Learn all about the Cornish Astronomer and mathematician John Couch Adams in our new spotlight exhibition.

This exhibition celebrates the life and work of John Couch Adams featuring his own telescope and a portrait of Adams that has recently been restored.

Explore the life of John Couch Adams and other Cornish astronomers through the work of artist Keith Sparrow, who has transformed their achievements into Manga cartoons , juxtaposing a modern art form with stories of great Cornish historical figures.

Who was John Couch Adams? 

John Couch Adams was born in 1819 on a farm in Laneast, near Launceston. From an early age he was fascinated by astronomy and by the age of 14 he was drawing his own star maps. He was also a brilliant mathematician and went on to study at Cambridge University.

His interest in maths and astronomy lead him to work on a problem that had baffled astronomers for decades. After the discovery of Uranus in 1781, astronomers noticed that the planet was being pulled slightly out of its normal orbit and wasn’t moving like the rest of the planets in the solar system.

Working for 2 years on the problem, John Couch Adams devised a mathematical model to predict that it was the gravity from another planet beyond Uranus that was affecting the planet’s orbit. His model also predicted this planet’s size and mass.

At the same time French astronomer, Urbain Le Verrier, was making similar calculations. All that was needed now was for each mathematician to find an astronomer with a telescope powerful enough to find this new planet, based on their calculations.

For Adams, this proved difficult but Le Verrier was able enlist the help of Johann Galle at the Berlin Observatory who, using Le Verrier’s calculations, was able to observe the planet in the sky for the first time in 1846. This new planet, later named Neptune, was the first to be discovered using mathematics.

Although Neptune was discovered using Le Verrier’s work, it was widely recognised by the astronomy community that the calculations carried out by Adams were also worthy of accolade. Both Adams and Le Verrier were awarded the Copely Medal by the Royal Astronomical Society in 1848 for the co-discovery of the planet Neptune.


Artist Keith Sparrow

For those unfamiliar with the art of Manga, it can best be described as comics and illustrated stories usually produced in Japan by Japanese artists. Due to it’s huge increase in global popularity among young people (and younger adults sometimes described as the ‘Nintendo’ generation), manga-style stories and artwork are also created increasingly in
other countries, including the UK. As a lifelong comics fan who grew up primarily on Marvel and DC Comics, I first became aware of manga when a UK magazine serialized the amazing ‘Akira’. I then saw ‘Jin Roh’, my first Anime (animated manga) at an animation festival, and I was hooked. Manga has a much slower pace than either American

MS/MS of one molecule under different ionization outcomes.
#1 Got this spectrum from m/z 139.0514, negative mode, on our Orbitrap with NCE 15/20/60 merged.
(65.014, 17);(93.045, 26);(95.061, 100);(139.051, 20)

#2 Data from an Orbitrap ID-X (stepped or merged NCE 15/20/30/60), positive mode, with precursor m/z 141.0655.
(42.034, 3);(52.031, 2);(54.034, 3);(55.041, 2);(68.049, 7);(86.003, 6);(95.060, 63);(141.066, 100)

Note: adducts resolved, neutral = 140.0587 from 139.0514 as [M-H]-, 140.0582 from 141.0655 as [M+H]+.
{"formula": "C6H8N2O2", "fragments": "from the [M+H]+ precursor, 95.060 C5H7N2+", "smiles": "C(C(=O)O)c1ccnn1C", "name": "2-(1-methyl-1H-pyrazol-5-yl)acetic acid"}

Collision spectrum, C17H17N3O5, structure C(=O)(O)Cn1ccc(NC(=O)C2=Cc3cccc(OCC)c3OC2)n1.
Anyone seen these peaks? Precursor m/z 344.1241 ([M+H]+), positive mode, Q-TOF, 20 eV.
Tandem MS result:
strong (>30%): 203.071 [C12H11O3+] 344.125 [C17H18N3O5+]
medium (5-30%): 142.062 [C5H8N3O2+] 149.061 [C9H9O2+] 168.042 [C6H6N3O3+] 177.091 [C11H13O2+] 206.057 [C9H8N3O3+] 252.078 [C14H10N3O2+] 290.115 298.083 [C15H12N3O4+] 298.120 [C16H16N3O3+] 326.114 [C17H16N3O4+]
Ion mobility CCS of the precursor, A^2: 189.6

superhero comics or British comics…it focuses much more on internal emotional struggles. It also covers a bewildering array of subject matter, from combat to romance, sports to office work, domestic drama to horror. There is a kind of recognisable, generic ‘look’ to a lot of manga, but within that there are of course a multitude of individual artists all with their own unique styles and techniques.

I was approached by a publisher a few years ago if I would draw and write a ‘how to’ book on drawing manga, and several titles later I began doing workshops, which has become a large part of my work now. I run regular workshops and drawing sessions, in Cornwall, Devon and London, and I find it inspiring and endlessly fascinating to see the ideas people of all ages come up with.

For a while i’ve been interested in producing ‘Cornish’ manga – stories based in or about Cornwall, either dealing with existing historical figures (such as John Couch Adams) or telling new stories by writers based here. Ultimately I just love the artform and love drawing and being inspired by other manga creators (mangaka). This exhibition includes a
short strip i did about John Couch Adams and the discovery of Neptune, as well as a series of pictures of famous Cornish astronomers, produced for Mayes Creative as part of an art project last year. I should mention it was Paul Drayton – then Musical Director of Duchy Opera – who originally suggested I look into Couch Adams. I’m embarrassed to admit I hadn’t heard of him then…which actually underlines the use of producing strips like this! I hope you enjoy the exhibition, and thanks go to the Royal Cornwall Museum for inviting me to display my artwork. Art is made to be experienced by other people after all!